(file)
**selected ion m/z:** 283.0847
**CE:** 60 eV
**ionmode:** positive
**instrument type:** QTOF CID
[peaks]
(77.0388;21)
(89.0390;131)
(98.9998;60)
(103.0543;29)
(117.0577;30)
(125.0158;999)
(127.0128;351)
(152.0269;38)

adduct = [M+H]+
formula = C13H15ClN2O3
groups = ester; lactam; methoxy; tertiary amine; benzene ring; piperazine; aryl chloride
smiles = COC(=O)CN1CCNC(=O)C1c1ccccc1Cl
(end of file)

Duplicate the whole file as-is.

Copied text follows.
**selected ion m/z:** 283.0847
**CE:** 60 eV
**ionmode:** positive
**instrument type:** QTOF CID
[peaks]
(77.0388;21)
(89.0390;131)
(98.9998;60)
(103.0543;29)
(117.0577;30)
(125.0158;999)
(127.0128;351)
(152.0269;38)

adduct = [M+H]+
formula = C13H15ClN2O3
groups = ester; lactam; methoxy; tertiary amine; benzene ring; piperazine; aryl chloride
smiles = COC(=O)CN1CCNC(=O)C1c1ccccc1Cl